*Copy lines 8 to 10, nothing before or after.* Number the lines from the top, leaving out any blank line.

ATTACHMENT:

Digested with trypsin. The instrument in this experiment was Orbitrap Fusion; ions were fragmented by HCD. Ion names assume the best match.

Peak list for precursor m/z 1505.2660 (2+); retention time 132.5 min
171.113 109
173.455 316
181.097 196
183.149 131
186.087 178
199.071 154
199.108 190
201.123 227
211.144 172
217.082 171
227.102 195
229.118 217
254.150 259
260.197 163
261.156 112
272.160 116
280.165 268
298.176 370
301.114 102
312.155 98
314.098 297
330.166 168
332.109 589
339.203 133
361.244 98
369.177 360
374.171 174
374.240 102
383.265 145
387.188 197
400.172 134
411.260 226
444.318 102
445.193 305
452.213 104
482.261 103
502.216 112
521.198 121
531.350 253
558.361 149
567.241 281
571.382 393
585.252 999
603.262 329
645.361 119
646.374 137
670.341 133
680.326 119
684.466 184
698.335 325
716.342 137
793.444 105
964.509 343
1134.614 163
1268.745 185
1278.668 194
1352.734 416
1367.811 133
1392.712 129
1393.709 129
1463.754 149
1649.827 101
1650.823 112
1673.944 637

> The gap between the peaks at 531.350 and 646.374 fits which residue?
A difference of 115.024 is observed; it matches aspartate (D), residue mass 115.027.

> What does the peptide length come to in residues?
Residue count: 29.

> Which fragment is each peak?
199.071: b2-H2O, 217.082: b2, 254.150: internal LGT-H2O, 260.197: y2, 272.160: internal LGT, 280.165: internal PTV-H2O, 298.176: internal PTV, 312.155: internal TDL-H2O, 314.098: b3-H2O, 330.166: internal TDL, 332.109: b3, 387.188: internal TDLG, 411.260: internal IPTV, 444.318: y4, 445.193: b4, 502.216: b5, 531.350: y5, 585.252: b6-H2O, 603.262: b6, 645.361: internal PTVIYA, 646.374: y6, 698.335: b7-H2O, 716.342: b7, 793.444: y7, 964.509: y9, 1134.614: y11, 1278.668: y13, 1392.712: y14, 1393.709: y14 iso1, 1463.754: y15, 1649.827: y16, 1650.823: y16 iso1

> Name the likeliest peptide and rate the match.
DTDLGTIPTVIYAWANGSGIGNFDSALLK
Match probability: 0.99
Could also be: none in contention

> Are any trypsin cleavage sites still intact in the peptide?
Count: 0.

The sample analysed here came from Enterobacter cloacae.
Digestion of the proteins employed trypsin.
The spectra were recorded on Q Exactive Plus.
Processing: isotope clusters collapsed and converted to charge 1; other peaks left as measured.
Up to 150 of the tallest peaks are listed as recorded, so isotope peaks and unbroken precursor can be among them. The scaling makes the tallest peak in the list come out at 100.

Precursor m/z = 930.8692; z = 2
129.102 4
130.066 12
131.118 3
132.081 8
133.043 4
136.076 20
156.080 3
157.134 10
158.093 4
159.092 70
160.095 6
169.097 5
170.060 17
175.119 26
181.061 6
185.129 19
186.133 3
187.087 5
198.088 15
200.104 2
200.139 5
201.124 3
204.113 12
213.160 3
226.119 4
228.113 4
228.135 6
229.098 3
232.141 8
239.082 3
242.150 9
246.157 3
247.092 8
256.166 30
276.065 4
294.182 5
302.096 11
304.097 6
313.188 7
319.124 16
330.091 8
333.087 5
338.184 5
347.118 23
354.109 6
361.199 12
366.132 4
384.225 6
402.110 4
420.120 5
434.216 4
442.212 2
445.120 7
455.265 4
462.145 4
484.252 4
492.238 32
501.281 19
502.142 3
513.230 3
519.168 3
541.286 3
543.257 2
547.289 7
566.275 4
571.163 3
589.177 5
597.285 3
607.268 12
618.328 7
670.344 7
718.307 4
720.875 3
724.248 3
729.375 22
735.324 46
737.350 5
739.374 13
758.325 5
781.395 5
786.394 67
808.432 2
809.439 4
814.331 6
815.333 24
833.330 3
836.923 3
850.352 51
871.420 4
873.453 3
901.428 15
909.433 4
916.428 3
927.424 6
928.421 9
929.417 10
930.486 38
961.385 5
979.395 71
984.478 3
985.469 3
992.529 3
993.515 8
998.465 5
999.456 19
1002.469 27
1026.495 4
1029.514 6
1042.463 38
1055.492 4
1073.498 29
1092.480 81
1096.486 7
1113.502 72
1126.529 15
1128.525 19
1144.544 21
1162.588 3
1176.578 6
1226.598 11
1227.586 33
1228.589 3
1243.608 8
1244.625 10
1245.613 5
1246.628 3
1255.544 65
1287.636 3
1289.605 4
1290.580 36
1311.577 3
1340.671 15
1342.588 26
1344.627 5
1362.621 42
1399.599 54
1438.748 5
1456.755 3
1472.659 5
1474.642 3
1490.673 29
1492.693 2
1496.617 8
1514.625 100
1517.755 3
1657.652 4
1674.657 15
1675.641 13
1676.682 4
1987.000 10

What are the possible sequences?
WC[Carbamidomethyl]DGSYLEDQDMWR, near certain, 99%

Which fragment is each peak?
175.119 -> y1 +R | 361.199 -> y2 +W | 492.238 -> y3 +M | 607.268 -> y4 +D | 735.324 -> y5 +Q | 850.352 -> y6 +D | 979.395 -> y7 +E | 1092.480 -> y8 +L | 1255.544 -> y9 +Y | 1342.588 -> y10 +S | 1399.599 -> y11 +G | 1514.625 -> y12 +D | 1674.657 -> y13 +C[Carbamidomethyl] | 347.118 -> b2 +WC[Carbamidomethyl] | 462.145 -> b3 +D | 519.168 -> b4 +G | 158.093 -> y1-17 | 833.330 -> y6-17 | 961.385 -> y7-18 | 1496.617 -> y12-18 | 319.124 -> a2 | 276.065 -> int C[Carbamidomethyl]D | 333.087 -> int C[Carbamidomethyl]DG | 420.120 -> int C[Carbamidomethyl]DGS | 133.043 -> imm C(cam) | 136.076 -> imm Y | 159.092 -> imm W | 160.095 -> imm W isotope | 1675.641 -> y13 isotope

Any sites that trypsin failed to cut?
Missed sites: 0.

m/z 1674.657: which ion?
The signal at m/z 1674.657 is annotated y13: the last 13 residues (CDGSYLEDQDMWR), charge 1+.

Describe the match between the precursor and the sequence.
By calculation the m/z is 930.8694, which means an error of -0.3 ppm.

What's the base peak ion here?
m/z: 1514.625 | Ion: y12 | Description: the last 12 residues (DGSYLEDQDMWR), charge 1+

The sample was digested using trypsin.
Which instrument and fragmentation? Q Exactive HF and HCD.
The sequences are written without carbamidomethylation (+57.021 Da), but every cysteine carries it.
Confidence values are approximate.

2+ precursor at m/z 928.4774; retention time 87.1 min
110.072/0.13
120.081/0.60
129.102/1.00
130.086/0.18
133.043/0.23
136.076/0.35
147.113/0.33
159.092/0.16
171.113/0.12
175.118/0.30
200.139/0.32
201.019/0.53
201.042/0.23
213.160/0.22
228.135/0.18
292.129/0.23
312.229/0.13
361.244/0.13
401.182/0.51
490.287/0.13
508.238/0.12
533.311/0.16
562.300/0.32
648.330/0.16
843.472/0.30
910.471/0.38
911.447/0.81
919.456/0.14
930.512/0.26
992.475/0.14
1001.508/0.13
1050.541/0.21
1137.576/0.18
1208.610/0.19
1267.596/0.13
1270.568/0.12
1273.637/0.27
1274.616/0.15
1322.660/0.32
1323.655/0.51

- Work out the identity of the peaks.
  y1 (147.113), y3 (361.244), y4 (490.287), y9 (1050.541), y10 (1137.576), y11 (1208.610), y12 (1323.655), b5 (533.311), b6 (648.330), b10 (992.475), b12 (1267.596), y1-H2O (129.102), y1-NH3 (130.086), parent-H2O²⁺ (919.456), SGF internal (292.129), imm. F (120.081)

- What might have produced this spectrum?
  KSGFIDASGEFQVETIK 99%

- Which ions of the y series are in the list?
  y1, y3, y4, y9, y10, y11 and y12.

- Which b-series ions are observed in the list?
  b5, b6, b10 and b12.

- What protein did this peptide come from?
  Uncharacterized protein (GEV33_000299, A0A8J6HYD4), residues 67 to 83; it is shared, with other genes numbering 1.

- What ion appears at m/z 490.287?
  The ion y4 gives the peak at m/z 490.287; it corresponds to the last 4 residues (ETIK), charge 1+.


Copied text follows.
199.071 154
199.108 190
201.123 227